Mąxiwiga Thundercloud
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Mąxiwiga Thundercloud (abt. 1851 - aft. 1937)

Mąxiwiga "Moheek" Thundercloud
Born about in Wisconsin, United Statesmap [uncertain]
Son of [father unknown] and
Husband of — married about 1879 in Wisconsin, United Statesmap
[children unknown]
Died after in Wisconsin, United Statesmap [uncertain]
Profile last modified | Created 16 Sep 2020
This page has been accessed 101 times.
Mąxiwiga was Ho-Chunk.

Contents

Biography

Birth

Mąxiwiga was born about 1851 according to the 1905 Indian census. His wife, however, was born ca. 1867. If his mother had been born around 1840-45, she would have been too young to have had him as a child. His brothers were born in 1863 and 1868, so Thundercloud may have exaggerated his age by about a decade. By 1930, he had declared himself to have been born in 1838. Such exaggeration was commonplace on the frontier by both Indians and pioneers.

Name

"Thundercloud" is a unitary name and no Anglo name is supplied in the 1905 or 1912 censuses. It is meant to translate his Hocąk name of Ma Zhee Wee Kah, which is for Mąxiwiga, from mąxiwi, "cloud" (-ga is a definite article suffix used in personal names). So the name Mąxiwiga actually just means "Cloud." Jasper Blowsnake remarks that "Wągížą Mąxíwiga higaírenąⁿ, Mąhįxētē hit’é ražᵋra Thunder-Cloud higaíreną." (Radin, Pers. Rem. 303) A nearly literal translation would be: "A man that they call 'Cloud' is called in the Big Knife tongue by the name 'Thundercloud'."

The name Moheek, short for the Moheka of the 1937 census, appears to mean, "He Arrived on Earth", from mo, and archaic form of , "earth, ground, land"; , "to arrive going, to get there"; and -ga, a definite article suffix used in personal names. This may reference his shamanistic claim to have come to earth many times by cyclical rebirth.

Marriages

Thundercloud had been married more than once. His second wife was Annie Blowsnake, the older sister of Jasper, Sam and Mountain Wolf Woman. They were probably married some time around 1879.

Children

Thundercloud had the following children with his wife Annie (b. 1867):

Name Birth Source
Henry 1880 1912 census
Adam 1887
Dora 1889
Dot 1891
Flora 1895
Ray 1898 1905 census
Emeline 1914
Evaline 1914 1919 census

He also had a child Daniel (b. 1890) with Maggie, who was later to be the wife of his brother Henry. (1930 census)

Shamanism

It was generally believed that Thundercloud had been blessed with extraordinary powers by the Spirits, and these included not only medical mastery, but powers that might be used in wizardry. As a consequence, he was not only respected for his skill as a doctor, but feared for his magical powers to effect ill. People accepted the idea that he had remembered past lives and previous journeys to the realm of Earthmaker, and that he had the power to bring four men with him after death to the Creator's paradise. So many vied for his favor. However, once the Native American Church became established, people ceased to view his powers in any positive terms, and for the remainder of his life, Thundercloud was feared as a wizard (waką́wąx) who could kill people by covert action at a distance. (Radin, 306-313)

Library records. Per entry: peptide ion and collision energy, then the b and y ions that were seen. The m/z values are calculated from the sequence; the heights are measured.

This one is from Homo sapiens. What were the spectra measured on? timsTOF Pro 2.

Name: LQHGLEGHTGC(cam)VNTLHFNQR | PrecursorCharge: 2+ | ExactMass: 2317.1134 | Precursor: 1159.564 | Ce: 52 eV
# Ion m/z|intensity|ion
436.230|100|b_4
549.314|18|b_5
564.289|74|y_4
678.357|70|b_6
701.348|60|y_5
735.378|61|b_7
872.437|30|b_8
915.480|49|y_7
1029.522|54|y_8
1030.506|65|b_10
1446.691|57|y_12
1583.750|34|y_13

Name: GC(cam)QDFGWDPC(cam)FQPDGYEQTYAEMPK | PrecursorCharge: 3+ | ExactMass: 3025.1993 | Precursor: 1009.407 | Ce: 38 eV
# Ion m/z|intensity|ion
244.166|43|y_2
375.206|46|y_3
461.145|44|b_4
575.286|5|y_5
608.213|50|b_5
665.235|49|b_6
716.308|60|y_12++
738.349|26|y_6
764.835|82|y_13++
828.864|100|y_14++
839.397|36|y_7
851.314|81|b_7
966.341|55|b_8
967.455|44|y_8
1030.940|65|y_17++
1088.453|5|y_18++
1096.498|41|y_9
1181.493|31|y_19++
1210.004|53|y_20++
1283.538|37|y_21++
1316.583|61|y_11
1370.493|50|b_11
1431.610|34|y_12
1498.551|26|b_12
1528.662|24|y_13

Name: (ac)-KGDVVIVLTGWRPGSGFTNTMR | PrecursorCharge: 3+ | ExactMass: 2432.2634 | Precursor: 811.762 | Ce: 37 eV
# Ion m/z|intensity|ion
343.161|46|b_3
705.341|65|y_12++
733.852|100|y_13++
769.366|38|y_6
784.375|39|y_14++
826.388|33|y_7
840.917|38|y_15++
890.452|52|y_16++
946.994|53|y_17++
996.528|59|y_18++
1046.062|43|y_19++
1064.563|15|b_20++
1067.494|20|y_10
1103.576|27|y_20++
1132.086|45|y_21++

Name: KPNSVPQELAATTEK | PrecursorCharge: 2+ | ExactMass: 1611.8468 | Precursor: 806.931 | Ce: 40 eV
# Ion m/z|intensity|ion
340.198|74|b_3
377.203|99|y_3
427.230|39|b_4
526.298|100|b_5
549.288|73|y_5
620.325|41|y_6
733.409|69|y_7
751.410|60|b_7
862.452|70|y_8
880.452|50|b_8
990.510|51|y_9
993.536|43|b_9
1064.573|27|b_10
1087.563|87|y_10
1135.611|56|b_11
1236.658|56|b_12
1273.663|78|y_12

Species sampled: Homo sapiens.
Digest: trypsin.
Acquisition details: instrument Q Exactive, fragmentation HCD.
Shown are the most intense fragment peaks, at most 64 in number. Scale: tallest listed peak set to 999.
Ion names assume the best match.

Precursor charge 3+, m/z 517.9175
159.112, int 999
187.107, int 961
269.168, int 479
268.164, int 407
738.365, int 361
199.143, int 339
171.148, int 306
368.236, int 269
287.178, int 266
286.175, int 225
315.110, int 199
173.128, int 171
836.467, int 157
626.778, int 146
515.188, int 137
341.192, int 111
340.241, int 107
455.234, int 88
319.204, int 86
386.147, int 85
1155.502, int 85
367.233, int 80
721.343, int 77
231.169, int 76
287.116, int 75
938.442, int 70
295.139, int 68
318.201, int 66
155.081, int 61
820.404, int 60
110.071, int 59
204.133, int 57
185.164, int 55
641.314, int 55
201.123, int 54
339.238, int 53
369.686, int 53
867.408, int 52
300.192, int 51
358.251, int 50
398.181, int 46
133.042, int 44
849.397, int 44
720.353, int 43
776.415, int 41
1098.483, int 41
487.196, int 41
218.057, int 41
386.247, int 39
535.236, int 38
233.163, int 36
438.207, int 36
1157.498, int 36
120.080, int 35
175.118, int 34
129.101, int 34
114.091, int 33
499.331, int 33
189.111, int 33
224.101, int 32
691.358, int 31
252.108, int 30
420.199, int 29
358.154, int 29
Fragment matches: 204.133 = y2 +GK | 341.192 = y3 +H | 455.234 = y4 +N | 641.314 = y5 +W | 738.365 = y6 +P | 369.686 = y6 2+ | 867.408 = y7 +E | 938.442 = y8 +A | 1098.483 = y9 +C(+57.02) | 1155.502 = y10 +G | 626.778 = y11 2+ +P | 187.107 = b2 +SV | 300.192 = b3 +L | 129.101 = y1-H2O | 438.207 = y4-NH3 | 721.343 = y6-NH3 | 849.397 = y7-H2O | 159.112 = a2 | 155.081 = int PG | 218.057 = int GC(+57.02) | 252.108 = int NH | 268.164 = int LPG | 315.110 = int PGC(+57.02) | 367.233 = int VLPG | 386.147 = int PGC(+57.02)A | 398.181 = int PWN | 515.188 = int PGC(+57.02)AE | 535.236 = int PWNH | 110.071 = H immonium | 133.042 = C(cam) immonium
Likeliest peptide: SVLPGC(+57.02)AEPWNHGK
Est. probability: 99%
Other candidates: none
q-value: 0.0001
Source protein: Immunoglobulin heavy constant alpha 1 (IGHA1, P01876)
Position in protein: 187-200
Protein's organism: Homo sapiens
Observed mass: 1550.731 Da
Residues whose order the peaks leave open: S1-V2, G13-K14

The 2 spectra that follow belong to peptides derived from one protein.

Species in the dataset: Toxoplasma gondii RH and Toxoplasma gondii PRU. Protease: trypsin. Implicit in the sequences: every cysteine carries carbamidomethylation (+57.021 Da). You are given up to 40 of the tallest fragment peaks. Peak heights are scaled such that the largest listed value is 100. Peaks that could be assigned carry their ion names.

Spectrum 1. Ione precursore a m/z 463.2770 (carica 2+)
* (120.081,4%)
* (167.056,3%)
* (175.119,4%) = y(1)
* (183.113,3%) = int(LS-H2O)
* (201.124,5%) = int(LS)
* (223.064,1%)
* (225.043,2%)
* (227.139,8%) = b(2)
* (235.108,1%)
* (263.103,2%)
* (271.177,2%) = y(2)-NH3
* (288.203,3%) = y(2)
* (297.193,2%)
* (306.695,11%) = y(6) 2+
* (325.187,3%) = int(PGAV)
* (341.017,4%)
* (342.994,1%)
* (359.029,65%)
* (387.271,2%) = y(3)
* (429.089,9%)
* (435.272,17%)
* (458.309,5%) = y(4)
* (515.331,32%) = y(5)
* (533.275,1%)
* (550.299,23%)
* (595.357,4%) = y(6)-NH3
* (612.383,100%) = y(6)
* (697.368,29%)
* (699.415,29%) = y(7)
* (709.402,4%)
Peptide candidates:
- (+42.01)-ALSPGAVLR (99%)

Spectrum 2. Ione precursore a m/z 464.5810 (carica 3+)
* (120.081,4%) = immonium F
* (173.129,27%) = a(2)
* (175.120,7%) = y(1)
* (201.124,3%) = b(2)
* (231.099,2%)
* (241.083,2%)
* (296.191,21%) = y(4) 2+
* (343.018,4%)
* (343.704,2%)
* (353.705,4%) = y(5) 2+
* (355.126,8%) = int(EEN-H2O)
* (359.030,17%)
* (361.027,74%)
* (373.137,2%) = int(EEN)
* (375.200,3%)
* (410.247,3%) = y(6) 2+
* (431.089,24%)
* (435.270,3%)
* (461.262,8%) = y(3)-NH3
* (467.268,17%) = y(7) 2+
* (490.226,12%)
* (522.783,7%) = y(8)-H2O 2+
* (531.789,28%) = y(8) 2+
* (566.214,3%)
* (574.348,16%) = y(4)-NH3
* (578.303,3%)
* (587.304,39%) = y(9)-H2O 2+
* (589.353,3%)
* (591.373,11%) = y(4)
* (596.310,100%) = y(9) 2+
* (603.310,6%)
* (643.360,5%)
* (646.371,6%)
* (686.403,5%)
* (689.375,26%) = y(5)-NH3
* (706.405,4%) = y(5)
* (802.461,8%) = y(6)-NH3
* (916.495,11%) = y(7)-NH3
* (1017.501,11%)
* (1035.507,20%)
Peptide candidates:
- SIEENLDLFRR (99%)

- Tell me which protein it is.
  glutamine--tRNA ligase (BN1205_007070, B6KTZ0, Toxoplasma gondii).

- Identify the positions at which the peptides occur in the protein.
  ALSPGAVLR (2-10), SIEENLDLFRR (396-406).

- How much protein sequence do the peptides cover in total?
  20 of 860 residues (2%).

Death

He and his wife Annie are both recorded in the 1937 census, so they both lived beyond that date.

Sources

  • 1905 Indian census; Roll: M595_671; (Place not specified); Line: 4. Indian Census Rolls, 1885-1940; (National Archives Microfilm Publication M595, 692 rolls); Records of the Bureau of Indian Affairs, Record Group 75; National Archives, Washington, D.C.
  • 1912 Indian census; Roll: M595_570; Line: 15; Agency: Tomah Indian School. Indian Census Rolls, 1885-1940; (National Archives Microfilm Publication M595, 692 rolls); Records of the Bureau of Indian Affairs, Record Group 75; National Archives, Washington, D.C.
  • 1919 Indian census; Roll: M595_168; Page: 57; Line: 2; Agency: Grand Rapids. Indian Census Rolls, 1885-1940; (National Archives Microfilm Publication M595, 692 rolls); Records of the Bureau of Indian Affairs, Record Group 75; National Archives, Washington, D.C.
  • 1921 Indian census; Roll: M595_168; Page: 58; Line: 12; Agency: Grand Rapids. Indian Census Rolls, 1885-1940; (National Archives Microfilm Publication M595, 692 rolls); Records of the Bureau of Indian Affairs, Record Group 75; National Archives, Washington, D.C.
  • 1925 Indian census; Roll: M595_168; Page: 58; Line: 1; Agency: Grand Rapids. Indian Census Rolls, 1885-1940; (National Archives Microfilm Publication M595, 692 rolls); Records of the Bureau of Indian Affairs, Record Group 75; National Archives, Washington, D.C.
  • 1930 Federal census for Komensky, Jackson, Wisconsin; Page: 4A; Enumeration District: 0019; FHL microfilm: 2342309. United States of America, Bureau of the Census. Fifteenth Census of the United States, 1930. Washington, D.C.: National Archives and Records Administration, 1930. T626, 2,667 rolls.
  • 1937 Indian census; Roll: M595_573; Page: 100; Line: 3; Agency: Tomah Indian School. Indian Census Rolls, 1885-1940; (National Archives Microfilm Publication M595, 692 rolls); Records of the Bureau of Indian Affairs, Record Group 75; National Archives, Washington, D.C.
  • Paul Radin, “Personal Reminiscences of a Winnebago Indian,” The Journal of American Folk-lore, 26, #102 (October-December, 1913): 293-318.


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Categories: Ho-Chunk